Writer/director Joe Badon’s debut feature film, The God Inside My Ear was a trippy, hypnotic experience that had elements of David Lynch in it as it blended surrealism with psychological horror. It was a very unique and interesting movie that we thoroughly enjoyed (read our review here).
Sister Tempest sees Badon outdo himself in the strange department resulting a film that is stylish as hell but lacks some of the substance seen in his previous work.
It stars Kali Russell as Ann Hutchinson who is facing a cosmic court and asked to recant the events around the disappearance of her younger sister, Karen played by Holly Bonney. Through flashbacks and more, way more, we learn all about Ann and her unusual past.
She is a teacher at a private art school for girls where a strange new student has just joined. Named Ginger Breadman and played by Linnea Gregg, she and Ann have a strange relationship that develops into something more sinister as the movie goes on. Just who is Ginger and what actually happened to Ann’s sister Karen?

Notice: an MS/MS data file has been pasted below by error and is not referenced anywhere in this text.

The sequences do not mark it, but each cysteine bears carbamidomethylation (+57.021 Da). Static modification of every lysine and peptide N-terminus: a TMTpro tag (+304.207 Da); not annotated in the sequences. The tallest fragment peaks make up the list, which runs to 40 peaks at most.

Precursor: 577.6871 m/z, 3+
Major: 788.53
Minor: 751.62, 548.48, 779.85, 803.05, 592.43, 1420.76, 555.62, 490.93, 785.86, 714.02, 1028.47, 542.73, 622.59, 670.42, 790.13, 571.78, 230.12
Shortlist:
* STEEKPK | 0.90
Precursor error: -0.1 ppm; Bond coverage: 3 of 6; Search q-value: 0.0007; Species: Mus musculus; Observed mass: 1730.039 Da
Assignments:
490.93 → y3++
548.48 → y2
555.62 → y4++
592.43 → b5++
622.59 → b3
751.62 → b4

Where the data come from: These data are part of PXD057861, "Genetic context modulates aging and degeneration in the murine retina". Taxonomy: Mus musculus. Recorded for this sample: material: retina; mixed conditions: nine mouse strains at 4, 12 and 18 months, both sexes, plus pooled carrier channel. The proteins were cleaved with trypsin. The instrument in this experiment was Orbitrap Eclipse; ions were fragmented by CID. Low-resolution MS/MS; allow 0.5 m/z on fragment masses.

Answers that will and won’t be given throughout the madness that is Sister Tempest. A 2-hour film that challenges and baffles in equal amounts. It’s so crazy, you can’t help but admire it and admire Joe Badon for his imagination.
The plot is there but not really the focus. See it more as the first strands of a spider’s web. There to hold the structure in place as the spider (in this case, the film) jumps from point to point filling in the gaps with seemingly no sense. It’s infuriating but mesmerising at the same time, Sister Tempest is not a film you’ll forget anytime soon.
This is a film where critiquing acting, effects, lighting and sound just isn’t that important, thanks to just how surreal the experience is. Anytime something seems off; an awkwardly delivered line, a cheap looking effect, sharp neon-style colours and so on, it seems like it was done on purpose. As though, Sister Tempest couldn’t have been any other way.
The Final Score - 7/10